So today I ate lunch today at a local Trump campaign meeting, an unexpected encounter that answered a few questions about the national mood. (For those who don’t recall, here’s where I stood four years ago. No significant change to report.)
Meanwhile, here’s a headline being passed around Twitter: Couple indicted on involuntary manslaughter charge for allegedly terminating pregnancy. Mom and Dad ordered misoprostol from an overseas pharamcy, used it to induce an abortion, and sure enough it worked.
Exactly which Ohio laws were violated I couldn’t say, but there’s not a single candidate running in the democratic presidential primaries who isn’t campaigning in favor of the procedure this couple decided to try at home. There is not a single candidate who has reservations about a 28-week’s gestation baby being delivered (I don’t know anyone who doesn’t agree there are legitimate reasons that might be medically necessary) and intentionally put to death (nope, not medically necessary).
At the March for Life last month, as I stood there irritated at the security lines in place because of Trump’s appearance, there was a lady near me who was as gung-ho a cheerleader for the president as you could want. She had a homemade sign that everyone kept wanting their photos with, and she beamed and posed and tried to get the crowd chanting, and fortunately for those of us who don’t love being stuck in the middle of a pep rally, that didn’t ever last long.
I got past security in time to hear the president’s speech, and this is what I heard: President Trump is planning to win in November.
He’s not playing. That was one heckuva well-written speech. Whoever his writers were, whoever coached him on the delivery, hire those people. You won’t find better.
If that was the warning shot, the State of the Union was a canon hitting broadside. Did you find the showmanship tacky? Did nothing stink of reality-show quite like making a military family wait to reunite even one minute longer than necessary? Bad news for the upper crust: Reality TV sells. Donald Trump may be as vulgar as they come, but he is a better salesmen than you.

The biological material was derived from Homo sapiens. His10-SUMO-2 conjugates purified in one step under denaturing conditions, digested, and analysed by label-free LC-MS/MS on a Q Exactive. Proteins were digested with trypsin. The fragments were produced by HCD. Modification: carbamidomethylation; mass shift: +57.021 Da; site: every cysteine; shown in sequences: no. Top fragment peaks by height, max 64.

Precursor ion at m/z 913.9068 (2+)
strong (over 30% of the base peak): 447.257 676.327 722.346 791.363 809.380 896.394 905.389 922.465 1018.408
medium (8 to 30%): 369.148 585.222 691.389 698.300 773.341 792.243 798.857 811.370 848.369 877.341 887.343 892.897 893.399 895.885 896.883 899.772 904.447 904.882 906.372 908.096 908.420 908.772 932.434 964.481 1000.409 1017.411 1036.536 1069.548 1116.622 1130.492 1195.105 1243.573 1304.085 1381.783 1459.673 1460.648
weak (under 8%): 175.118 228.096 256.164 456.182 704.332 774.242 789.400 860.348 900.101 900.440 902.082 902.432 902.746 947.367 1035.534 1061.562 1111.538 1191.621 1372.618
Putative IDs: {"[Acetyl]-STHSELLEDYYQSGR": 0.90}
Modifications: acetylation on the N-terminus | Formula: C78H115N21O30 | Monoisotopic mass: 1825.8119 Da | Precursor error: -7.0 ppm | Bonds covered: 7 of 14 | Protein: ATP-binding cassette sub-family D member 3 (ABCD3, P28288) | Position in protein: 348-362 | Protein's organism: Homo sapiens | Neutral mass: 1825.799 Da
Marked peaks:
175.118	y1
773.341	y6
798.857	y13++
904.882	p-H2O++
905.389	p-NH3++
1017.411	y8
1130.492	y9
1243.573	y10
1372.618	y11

In 2016, Trump was selling an emotion. He sold the idea that he stood for the common man against the liberal elite, and he had the salesman’s luck of getting to compete in the general election not against the other common-man candidate, who likely would have won, but against the opponent who was the epitome of everything True Believing Trumpers love to hate. It doesn’t matter whether Trump, or Sanders, really is the friend of the ordinary folk. What mattered was that people identify with it enough, and be sour on the competition enough, to win the electoral college.
In 2020, the game has leveled-up. Trump is four years more experienced in selling his product, and he hasn’t wasted his time. Donald Trump has been filling his sales display with merchandise people want to buy. A sample of pro-life here, a tester of health care pricing transparency there, a dose of political assassinations and a fresh new batch of landmines for those who go in for such things. While every single Democrat in the primaries is digging in heels on the right of parents to abort their babies with Down Syndrome, Trump has proposed a budget that increases federal spending on persons with cognitive disabilities. Does that make him a pro-life hero? No. It makes him a politician who knows what it takes to win.